The space pirates show up again. We learn that the leader of the space pirates is a General Daniel Morgan, formerly of the US military. A decorated war hero, Morgan was ousted unceremoniously after saving a bunch of lives. He won the Congressional Medal of Honor, but all the effort and stress involved left him medically unfit for duty. Now he’s working to kill the people who kicked him out of the military, which is a pretty good clue as to why he got discharged in the first place.

Nicole and crew work together with the cat people, called the Halyan’t’a, to defeat the pirates, and it all works out in the end, although it’s sufficiently dramariffic to have kept me reading closely. Really, I enjoyed it, but there’s not much to summarize.

Nicole and the remainder of her crew return to civilization and are all proclaimed heroes. Ciari gets his cat-person-genes fixed and becomes an ambassador to the Halyan’t’a on board a ship called, get this, the Enterprise.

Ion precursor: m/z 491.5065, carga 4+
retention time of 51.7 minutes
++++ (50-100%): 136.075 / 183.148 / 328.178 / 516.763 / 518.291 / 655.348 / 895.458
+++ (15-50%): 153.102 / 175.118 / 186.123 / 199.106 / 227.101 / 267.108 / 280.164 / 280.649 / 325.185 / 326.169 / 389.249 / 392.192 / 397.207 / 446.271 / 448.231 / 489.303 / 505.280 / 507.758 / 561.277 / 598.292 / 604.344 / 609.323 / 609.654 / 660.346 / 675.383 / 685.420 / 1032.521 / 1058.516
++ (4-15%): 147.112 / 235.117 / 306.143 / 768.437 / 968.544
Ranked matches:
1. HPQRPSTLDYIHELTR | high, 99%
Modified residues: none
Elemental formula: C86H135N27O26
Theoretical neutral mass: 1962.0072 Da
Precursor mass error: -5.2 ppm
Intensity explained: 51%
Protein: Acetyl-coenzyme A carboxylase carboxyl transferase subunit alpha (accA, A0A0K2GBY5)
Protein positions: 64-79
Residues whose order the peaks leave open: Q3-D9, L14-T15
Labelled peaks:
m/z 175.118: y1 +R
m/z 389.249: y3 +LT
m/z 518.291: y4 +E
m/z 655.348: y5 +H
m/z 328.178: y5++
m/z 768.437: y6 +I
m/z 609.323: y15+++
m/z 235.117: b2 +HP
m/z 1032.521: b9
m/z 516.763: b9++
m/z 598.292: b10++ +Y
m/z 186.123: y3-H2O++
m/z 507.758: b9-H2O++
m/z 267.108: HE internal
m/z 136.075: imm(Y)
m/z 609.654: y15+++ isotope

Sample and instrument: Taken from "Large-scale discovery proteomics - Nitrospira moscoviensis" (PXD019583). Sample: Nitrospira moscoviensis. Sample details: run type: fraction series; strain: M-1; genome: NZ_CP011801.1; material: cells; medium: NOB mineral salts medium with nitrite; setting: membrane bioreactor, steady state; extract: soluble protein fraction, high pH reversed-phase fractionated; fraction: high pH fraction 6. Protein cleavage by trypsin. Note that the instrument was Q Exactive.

Seriously? You’re gonna name a starship the Enterprise? It’d be one thing if he’d had a character mention that it was named after a prominent fictional ship, but no, nobody even blinks.

Nicole has at least two more adventures after this one, and I look forward to finding them.

Apart from the great worldbuilding, I have to give Claremont a lot of credit for making some character choices that were ahead of their time. The crew of the ship is multinational and ethnically diverse, and they’re also sexually diverse in ways that surprised me. It’s nothing super progressive to our modern sensibilities—the Russian guy is a gay man and Hana, the Japanese woman, is a bisexual—but what impressed me was how matter-of-fact all the other characters were about it. There was no “What?!?! You’re a lesbian!?!” moment. The closest we get was a woman character joking about what a shame it is that the Russian guy is gay, since he is also incredibly handsome.

One near misstep is when we’re introduced to the gay fella and Nicole’s thoughts turn to the AIDS epidemic in a way that comes a little too close to calling it the gay disease. I’m gonna pin this down to the fact that the book is from 1987, not from any kind of prejudice on the part of the author. The fact that AIDS was mentioned at all in a book from ’87 is impressive enough, and seeing as how Claremont has done work for AIDS charities since then, I figure that this is a mistake he corrected. And that’s assuming I just didn’t read too much into it.